Lots of hard conversations lately. Mostly, end of the day, collapsing into the couch together, pouring a couple nice drinks, and talking about the reality of juggling remote learning, running our small business, raising three girls, and renovating our house.
On January 19th, 2017, I wrote, “By 2027, we will offer an annual full year scholarship for a nurse to work on Mercy Ships.” My Dad spent the final years of his life working on the Africa Mercy with my mom, and we resolved that we would continue that legacy, so 1% of every sale goes to a crew member on the Africa Mercy.
We don’t make a lot doing Joy Lane Farm, and to reach our goals, the plan has always been to scale as we learned how to make quality products and found our voice as a company. This year was supposed to be a big step in that. We finally had a line of products we were proud of and that people liked. Then came the survival months of trying to figure out if we could keep Joy Lane Farm once Covid hit. We’re past that now, and through the sound of Emma not sleeping, Makayla and Kelsey asking what’s next for school, and our torn apart office needing drywall, our dreams are whispering again.
Back in 2017, I watched this clip from President Kennedy over and over. “We choose to go to the moon. We choose to go to the moon in this decade and do the other things, not because they are easy, but because they are hard, because that goal will serve to organize and measure the best of our energies and skills, because that challenge is one that we are willing to accept, one we are unwilling to postpone, and one which we intend to win, and the others, too.”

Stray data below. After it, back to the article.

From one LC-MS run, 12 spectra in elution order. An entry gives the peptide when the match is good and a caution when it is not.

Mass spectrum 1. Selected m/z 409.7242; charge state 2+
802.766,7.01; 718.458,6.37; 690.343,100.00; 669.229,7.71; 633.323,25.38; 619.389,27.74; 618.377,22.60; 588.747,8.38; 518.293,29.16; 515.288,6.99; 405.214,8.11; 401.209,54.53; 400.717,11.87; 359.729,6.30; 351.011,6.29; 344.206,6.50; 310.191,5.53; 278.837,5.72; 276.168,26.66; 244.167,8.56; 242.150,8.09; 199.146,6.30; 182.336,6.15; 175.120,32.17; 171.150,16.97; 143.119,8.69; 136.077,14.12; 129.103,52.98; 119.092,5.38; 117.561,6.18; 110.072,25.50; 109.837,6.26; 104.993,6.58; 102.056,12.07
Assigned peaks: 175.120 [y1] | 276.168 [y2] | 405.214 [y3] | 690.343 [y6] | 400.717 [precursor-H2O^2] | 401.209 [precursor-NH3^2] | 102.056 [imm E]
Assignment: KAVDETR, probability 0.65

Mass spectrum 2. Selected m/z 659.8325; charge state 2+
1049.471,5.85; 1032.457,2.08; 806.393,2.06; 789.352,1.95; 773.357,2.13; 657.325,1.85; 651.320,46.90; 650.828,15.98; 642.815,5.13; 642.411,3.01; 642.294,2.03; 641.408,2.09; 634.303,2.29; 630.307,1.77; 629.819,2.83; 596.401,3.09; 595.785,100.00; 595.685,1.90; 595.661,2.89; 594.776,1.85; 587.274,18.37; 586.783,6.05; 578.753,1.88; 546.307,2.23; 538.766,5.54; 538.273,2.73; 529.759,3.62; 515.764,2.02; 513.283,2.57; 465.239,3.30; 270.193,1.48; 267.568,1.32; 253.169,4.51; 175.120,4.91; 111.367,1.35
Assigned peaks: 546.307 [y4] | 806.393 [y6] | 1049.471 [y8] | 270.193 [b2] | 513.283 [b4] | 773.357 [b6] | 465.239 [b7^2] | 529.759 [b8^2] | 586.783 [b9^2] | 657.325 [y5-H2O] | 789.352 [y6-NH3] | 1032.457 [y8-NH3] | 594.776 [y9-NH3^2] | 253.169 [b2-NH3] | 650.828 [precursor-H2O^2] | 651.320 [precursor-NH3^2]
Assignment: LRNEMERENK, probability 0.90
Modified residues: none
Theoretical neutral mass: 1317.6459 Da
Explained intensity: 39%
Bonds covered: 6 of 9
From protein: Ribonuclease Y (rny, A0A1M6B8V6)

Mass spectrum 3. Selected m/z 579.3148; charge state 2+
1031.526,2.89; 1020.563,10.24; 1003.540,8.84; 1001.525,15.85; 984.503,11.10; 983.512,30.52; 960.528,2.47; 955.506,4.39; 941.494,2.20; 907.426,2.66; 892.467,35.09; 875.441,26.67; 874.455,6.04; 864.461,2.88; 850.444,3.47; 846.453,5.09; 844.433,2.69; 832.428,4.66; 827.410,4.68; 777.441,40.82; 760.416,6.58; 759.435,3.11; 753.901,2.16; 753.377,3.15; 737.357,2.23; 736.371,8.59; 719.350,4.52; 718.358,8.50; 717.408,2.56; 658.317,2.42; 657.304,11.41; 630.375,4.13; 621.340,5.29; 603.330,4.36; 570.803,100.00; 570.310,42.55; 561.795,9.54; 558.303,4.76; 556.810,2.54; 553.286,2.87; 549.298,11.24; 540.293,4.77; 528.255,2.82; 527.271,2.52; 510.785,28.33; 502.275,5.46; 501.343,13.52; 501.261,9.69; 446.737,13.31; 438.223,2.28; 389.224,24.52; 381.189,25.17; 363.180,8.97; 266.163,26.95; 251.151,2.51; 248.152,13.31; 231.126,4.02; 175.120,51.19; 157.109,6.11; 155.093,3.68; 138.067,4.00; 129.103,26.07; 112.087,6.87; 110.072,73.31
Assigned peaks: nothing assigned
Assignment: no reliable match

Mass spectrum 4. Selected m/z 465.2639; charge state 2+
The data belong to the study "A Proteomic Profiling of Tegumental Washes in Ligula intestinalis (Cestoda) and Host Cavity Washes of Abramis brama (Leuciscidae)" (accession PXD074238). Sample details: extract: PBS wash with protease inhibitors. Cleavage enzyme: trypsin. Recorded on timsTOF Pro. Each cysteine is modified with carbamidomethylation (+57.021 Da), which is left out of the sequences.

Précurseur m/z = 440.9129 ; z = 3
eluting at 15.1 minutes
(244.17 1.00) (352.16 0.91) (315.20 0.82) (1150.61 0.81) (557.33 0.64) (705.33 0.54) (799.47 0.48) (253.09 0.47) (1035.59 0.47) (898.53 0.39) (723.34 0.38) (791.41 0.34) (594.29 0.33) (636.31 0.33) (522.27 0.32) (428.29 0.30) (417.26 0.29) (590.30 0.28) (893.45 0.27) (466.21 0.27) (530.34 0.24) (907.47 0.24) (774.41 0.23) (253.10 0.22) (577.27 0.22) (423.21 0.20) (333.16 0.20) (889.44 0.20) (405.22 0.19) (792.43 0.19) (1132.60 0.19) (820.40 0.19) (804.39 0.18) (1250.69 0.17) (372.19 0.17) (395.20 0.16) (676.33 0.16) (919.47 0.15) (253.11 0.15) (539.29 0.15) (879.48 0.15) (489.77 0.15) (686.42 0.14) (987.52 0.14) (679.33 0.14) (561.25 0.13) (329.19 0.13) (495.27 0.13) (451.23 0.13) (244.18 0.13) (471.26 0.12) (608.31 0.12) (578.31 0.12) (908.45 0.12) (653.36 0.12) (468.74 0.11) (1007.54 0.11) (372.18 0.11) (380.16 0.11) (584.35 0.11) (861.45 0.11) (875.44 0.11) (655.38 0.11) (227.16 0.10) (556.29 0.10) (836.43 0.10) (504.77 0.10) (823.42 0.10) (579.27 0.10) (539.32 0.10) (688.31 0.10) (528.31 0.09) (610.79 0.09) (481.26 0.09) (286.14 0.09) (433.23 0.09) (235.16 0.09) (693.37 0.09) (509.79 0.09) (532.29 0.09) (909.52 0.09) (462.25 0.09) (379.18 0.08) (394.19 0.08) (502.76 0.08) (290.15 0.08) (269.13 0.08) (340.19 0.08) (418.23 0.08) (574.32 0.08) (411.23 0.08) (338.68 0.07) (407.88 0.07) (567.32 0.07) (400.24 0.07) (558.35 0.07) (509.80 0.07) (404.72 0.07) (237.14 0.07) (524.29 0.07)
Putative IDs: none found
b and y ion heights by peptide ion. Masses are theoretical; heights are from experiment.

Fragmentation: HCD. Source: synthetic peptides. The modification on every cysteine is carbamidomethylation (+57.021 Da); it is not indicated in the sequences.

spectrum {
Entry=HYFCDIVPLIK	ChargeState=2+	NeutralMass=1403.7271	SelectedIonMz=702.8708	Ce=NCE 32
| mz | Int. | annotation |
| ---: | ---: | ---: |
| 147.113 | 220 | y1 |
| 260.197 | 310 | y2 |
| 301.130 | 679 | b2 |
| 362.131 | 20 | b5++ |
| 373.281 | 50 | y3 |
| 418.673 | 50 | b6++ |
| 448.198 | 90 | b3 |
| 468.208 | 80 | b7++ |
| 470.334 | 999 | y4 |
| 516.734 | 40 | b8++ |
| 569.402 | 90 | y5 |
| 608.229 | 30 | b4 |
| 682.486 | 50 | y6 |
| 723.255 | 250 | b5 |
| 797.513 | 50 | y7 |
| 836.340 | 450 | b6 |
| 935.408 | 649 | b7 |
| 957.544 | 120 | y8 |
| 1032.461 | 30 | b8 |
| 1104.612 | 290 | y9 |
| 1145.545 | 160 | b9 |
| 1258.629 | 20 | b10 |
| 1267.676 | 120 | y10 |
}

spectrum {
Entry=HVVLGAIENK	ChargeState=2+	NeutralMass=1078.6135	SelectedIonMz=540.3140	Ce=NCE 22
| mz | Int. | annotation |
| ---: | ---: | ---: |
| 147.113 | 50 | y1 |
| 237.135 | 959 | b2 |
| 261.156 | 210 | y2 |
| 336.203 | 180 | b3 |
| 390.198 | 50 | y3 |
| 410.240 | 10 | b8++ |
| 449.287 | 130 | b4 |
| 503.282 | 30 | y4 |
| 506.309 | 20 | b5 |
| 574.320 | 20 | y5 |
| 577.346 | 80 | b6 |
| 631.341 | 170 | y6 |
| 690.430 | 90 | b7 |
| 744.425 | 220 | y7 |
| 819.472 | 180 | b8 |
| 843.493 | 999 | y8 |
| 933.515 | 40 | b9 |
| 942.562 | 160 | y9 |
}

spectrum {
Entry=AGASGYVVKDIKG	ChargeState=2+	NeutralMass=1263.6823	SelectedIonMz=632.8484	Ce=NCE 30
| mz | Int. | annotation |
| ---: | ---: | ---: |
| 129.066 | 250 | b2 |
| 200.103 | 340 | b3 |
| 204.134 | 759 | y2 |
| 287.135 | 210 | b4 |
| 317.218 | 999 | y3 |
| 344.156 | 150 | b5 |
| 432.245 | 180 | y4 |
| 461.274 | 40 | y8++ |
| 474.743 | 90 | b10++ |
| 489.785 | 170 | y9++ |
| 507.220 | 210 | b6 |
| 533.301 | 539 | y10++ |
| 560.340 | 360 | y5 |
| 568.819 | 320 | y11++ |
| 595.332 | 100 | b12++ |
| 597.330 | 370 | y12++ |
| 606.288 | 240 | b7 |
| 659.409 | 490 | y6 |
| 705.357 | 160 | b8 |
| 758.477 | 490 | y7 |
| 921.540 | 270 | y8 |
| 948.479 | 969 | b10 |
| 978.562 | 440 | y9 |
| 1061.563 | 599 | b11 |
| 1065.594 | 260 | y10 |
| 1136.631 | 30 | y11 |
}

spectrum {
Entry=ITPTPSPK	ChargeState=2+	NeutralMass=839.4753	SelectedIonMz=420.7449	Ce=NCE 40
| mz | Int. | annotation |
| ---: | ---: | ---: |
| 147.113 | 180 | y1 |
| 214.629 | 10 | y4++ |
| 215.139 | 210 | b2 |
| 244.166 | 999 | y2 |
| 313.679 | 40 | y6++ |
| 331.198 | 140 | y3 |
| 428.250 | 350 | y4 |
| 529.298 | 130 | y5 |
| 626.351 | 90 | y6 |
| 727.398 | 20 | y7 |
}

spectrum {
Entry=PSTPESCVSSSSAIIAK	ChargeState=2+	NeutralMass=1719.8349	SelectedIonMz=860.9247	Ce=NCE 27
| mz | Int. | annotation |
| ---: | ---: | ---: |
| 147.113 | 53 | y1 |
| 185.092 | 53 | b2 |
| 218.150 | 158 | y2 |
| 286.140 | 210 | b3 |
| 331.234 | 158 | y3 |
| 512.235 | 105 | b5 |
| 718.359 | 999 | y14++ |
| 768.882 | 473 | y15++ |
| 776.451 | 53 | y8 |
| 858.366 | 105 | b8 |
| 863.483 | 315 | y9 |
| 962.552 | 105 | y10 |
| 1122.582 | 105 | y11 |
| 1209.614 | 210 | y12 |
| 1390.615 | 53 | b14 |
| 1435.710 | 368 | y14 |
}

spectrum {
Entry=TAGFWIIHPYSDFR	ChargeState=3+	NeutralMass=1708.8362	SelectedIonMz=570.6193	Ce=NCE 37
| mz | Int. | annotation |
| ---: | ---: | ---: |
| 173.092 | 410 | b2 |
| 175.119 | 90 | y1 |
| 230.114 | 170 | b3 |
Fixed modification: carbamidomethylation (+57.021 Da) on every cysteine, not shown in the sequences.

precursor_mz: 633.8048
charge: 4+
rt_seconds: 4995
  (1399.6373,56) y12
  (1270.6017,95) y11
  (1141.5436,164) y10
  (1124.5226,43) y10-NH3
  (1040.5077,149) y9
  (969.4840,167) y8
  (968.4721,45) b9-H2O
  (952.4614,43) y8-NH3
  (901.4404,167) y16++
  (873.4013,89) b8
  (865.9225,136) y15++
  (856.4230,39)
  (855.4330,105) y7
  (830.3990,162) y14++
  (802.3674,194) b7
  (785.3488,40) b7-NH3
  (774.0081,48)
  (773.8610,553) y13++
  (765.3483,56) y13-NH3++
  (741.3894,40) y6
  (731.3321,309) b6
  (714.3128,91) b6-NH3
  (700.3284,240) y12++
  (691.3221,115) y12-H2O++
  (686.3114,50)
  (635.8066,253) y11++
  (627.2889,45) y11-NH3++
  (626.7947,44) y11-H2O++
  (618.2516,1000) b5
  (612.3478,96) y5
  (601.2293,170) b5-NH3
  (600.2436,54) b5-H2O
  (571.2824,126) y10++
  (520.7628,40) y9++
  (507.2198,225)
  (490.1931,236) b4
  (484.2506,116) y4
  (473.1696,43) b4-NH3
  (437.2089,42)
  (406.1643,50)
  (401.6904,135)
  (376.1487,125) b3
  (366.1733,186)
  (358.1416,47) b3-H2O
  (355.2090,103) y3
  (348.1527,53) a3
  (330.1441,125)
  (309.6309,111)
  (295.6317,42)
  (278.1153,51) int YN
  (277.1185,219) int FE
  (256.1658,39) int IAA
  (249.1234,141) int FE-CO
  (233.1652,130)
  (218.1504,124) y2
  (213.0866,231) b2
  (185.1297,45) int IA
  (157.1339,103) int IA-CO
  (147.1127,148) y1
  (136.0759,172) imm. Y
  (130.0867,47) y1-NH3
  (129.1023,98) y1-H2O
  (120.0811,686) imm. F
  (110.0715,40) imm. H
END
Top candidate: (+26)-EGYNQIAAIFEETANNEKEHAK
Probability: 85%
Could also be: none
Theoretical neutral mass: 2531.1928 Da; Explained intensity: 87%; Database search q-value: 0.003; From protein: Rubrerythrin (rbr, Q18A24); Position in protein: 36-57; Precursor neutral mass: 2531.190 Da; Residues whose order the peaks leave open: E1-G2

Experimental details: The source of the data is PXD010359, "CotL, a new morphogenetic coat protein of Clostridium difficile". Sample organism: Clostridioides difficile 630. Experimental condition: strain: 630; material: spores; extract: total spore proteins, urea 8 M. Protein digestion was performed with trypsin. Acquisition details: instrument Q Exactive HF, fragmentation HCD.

Whether we could scale Joy Lane Farm was always the big question. “This was our decision year,” Katy said this summer. “I know,” I said, knowing by her tone that she was thinking of Tractor Supply falling through and the loss of some of our bigger wholesale accounts.
“Everyone’s saying we can put it off a year,” I said. “No one saw Covid coming… but I don’t want to.”
I don’t care if Covid happened. We said a full year scholarship by 2027, not 2028, and we are gritting our teeth, digging in, and setting about reaching this objective. We continue to grow, faster than at first, and our next step is investing in soap equipment that will increase our efficiency, because there’s not enough time to make as much soap as we need. We have this investment plotted out for January with lots of research to do to make sure we get it right.
In the moments we want to give up, which are many, I think of Makayla riding her scooter down the hill to the soap studio this summer. She hit a crack in the pavement and tumbled, crying out in pain as the pavement made a long, bloody scrape on the pile of scrapes that—at the beginning of the summer—used to be her knee. I caught up and asked her if she wanted to walk the rest of the way. She looked up at me, almost glaring, hair in her face, and said like she was Winston Churchill addressing parliament, “Never give up!” Then, she remounted her scooter and rode down the hill.
Well, we’re not about to be outdone by a six-year-old.
Joel and Katy